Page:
2. To remind non-addicts there is no stereotypical addict

If you’re a male under 40 years old and you don’t look at pornography regularly, you are in the minority. If you’re a female under 40 that doesn’t visit a pornographic website at least twice a year, you’re in the minority. 98% of married men and 70% of married women under 35 report having looked at pornography at least once in the last six months. It’s not just people born post-1978 either.

Most people look at porn, but they won’t admit it. I think that they believe that people like themselves don’t look at porn and they are an exception. We need to acknowledge that more people look at porn than ever before, even if they’re not talking about it.

When I was in rehab for porn addiction, in 12-step groups, or in a group therapy setting, one thing always struck me: These are not similar people. I have met doctors, nurses, lawyers, teachers, people ranging in age from 19 to 78, the rich, poor and everything in between. I’ve met several women and people who can claim to be of just about every race.

Why is it important that we not stereotype who a porn addict may be? When we stereotype, we miss the outliers. If we’re led to believe that every porn addict is a 22-year-old pimply faced kid who lives in his mom’s basement and has never kissed a girl, we’re going to miss all of the others. It’s kind of like how we seemed to all agree that opiod users in the 1980s and early 90s were homeless types who weighed next to nothing and were making bad choices, not actually sick people. Now, almost everyone knows someone struggling with opiods and they don’t fit the morally bankrupt hobo profile.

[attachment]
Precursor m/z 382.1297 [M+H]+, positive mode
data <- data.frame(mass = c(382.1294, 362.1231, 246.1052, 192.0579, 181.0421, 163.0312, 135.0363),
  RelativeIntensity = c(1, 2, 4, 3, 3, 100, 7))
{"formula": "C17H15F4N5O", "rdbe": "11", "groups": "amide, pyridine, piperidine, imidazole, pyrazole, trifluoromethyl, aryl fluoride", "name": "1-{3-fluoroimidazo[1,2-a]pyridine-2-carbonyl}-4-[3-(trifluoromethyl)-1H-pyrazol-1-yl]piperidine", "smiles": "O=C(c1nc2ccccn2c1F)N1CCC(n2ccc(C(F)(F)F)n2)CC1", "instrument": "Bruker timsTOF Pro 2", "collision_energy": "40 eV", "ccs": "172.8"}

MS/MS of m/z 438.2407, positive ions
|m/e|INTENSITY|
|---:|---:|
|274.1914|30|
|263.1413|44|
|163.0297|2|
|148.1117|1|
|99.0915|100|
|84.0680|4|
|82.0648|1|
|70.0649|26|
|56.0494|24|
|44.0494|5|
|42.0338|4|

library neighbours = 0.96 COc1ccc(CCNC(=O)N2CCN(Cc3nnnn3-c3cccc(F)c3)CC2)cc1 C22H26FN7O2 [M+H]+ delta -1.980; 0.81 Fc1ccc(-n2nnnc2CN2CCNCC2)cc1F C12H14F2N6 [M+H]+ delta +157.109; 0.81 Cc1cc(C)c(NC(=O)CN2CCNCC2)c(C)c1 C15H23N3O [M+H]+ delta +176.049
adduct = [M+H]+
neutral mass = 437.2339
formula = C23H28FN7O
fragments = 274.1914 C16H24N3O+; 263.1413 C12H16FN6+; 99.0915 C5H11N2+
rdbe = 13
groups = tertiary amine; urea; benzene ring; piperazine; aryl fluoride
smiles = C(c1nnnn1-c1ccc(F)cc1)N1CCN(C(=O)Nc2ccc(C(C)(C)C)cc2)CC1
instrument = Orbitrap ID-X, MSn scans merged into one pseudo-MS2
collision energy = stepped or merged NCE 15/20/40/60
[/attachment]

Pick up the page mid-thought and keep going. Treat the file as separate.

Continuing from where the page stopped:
Your husband, daughter, father, co-worker, clergy member, etc., may not only look at porn, they may have a problem with it. How would you really know?

I was a 37-year-old civic-minded business owner with a wife and two kids when my recovery began. I believe that the reason I had so much negative fallout locally was not only because of the charges against me, but because the community felt duped. Since I didn’t wear the tag of pornography addict on my sleeve, I certainly couldn’t be one, right? Well, they were wrong and I think felt betrayed for it. The reality is, you can’t spot a porn addict. The moment you think you can, you’re stereotyping and potentially missing something important.

 

 

 

Feeling human again, if only for a moment

Lately, I feel like I’ve been in a place where I recognize just how few people, especially where I live, are ever going to be ongoing parts of my life again. As time marches forward, and the reality of the situation sinks in, it’s made me a bit depressed. That negative feeling was broken, if only momentarily, last night and it felt wonderful.

As I’ve said in the past, I’m a loner who doesn’t like to be lonely, but since I was arrested back in March 2014, I’ve been living in exile – just as much in my head as in my home.

I know people have short memories, but I also know how prominent I was in my community, publishing the regional magazine and serving on the City Council. It’s been 4.5 years since my arrest, but there are still the moments I’m out in public, see somebody I recognize, make eye contact, and watch them hurry away as quickly as a roach when the lights are turned on.

Because of this, I don’t approach people. I don’t know what people’s true opinions of me are and I don’t want to nurture an awkward situation. I also stay away from places that I know are well-populated. I go out to dinner with my family on Wednesday or Thursday nights, leaving Friday and Saturday for the non-convict crowd.

Last night, I was at one of the two decent independent Italian restaurants in town with my family.

When I was given my seat, I recognized a couple who were sitting with a larger party about 15 feet away. They were the parents of my high school girlfriend. We were together for about a year-and-a-half if I recall, maybe a little longer. I became much closer to her parents than she came to mind.